A special chemical in your body, called oxytocin, helps to create the feeling of falling in love.
The hormone of love, oxytocin, influences the digestive system as much as it influences the brain. Oxytocin has been proven to cool gastrointestinal inflammation to alleviate food sensitivities, autoimmune disorders, and even Candida infections!
Oxytocin can act like a psychological buffer. Nature wired both men and women to experience an oxytocin surge (or several) during moments of bonding with each other or their children.
Oxytocin naturally enhances a sense of:
This is why synthetic oxytocin (also called Pitocin) is given during labor. It can promote delivery or speed up contractions. Unfortunately, synthetic oxytocin or even an epidural can interfere with the natural regulation of oxytocin that both mother and baby experience during labor and after delivery.
As much as oxytocin enhances the mother-child relationship, it can also help to generate a strong bond between romantic partners. We experience a surge of oxytocin during orgasm. Kind words or a gentle touch can also drive oxytocin levels up, enhancing the experience of what we identify as love and trust.
Unfortunately, there are situations in life when oxytocin levels dip too low, or worse, never rise to the surface.
Some examples are:
1. Post-Traumatic Stress Disorder (PTSD). Those with PTSD are in a constant state of anxiety and low-grade fear. This anxiety can climax when startled or in trigger situations. It has been found that oxytocin reduces background anxiety in those with PTSD. (1) Even though oxytocin can reduce anxiety after trauma, it does not affect the actual memory of the trauma.
2. Childhood Trauma. Trauma during infancy or childhood can affect oxytocin levels for years, decades, or even an entire lifetime. This kind of trauma can range from severe abuse during childhood to a divorce between parents. When trauma during childhood occurs, the body and mind engage an adaptive defense mechanism that reduces levels of oxytocin. This type of programming is a survival mechanism. It can affect relationships and even physical health.
3. Autism Spectrum Disorder (ASD). In certain cases of autism, the receptor site for oxytocin is genetically not available. When oxytocin has nowhere to go, it cannot do its job. Sometimes in those with ASD, the production of oxytocin is also drastically low. (2)(3)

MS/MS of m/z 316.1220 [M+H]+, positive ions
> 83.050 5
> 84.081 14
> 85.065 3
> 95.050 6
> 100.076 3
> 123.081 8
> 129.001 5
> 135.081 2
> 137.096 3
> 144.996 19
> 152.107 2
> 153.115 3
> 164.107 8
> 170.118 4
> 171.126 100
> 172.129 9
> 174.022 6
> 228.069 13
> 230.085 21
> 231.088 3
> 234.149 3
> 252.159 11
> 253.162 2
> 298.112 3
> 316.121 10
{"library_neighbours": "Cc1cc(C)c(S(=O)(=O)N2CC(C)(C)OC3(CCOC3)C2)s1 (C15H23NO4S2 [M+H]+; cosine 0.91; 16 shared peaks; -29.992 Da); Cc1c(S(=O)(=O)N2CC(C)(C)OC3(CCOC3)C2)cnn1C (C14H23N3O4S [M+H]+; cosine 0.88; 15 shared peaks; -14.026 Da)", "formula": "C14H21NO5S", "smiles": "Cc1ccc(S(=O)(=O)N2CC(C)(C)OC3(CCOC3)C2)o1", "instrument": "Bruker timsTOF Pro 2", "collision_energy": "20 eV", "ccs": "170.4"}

Dr. Michael Gershon, author of The Second Brain and chairman of the department of anatomy and cell biology at Columbia University, has found that many of his patients who come in for chronic gut disorders have a history of childhood trauma.
According to Gershon and others in his field, the brain in the head shares a unique connection with the brain in the gut - or our “second brain.” This is because the gastrointestinal tract is full of nerve cell networks, called the enteric nervous system. The enteric nervous system helps to regulate behavior, much like the brain that belongs to the central nervous system.
When Gershon first put forth the theory that the gastrointestinal tract is in fact a “second brain,” equipped with neurotransmitters and the ability to control behavior, his concept was mostly ridiculed.
For example, serotonin is the neurotransmitter that is responsible for a feeling of happiness and wellbeing. It is mostly made in the gut. In fact, the cells lining the intestinal wall produce approximately 95% of the body’s total serotonin.
Like serotonin, Gershon has determined that oxytocin influences what is going on in the digestive system as much as it influences what is going on in the brain.
In a 2010 study, Gershon found that oxytocin cools down gastrointestinal inflammation. (4) Intestinal inflammation can not only cause abdominal discomfort, but it can also contribute to more serious disorders that involve the immune system, such as:
It has been found that even small expressions of support between family members and friends will stimulate the release of oxytocin.
When oxytocin levels are stable and elevated, the physical body benefits as much as the mind.
This means taking small steps to increase physical energy while gently detoxifying the multiple systems in your body. One of the best ways to accomplish this naturally and easily is by correcting digestion with fermented foods and probiotic beverages.
If you are new to fermented foods and probiotic beverages, begin with a small portion of truly fermented sauerkraut, the juice from a batch of fermented vegetables, or just a few ounces of InnergyBiotic. Remember:
You may be familiar with the hormone oxytocin for creating warm feelings when falling in love, bonding, or during childbirth. Oxytocin can promote trust, optimism, and even self-esteem. In cases where the body cannot make oxytocin, it could be related to PTSD, childhood trauma, or certain cases of autism.
Oxytocin levels can influence the digestive system as much as they influence the brain. Oxytocin has been proven to calm gastrointestinal inflammation, greatly reducing the risk of food sensitivities, autoimmune disorders, and systemic infections.
This is why it's more important than ever to restore gut health with fermented foods and probiotic beverages as one important step toward healing mental and emotional trauma. Good bacteria in fermented foods and beverages can stimulate healing and detoxification, metabolize heavy metals, and contribute to total mental wellness by producing natural feel-good chemicals that impact the brain!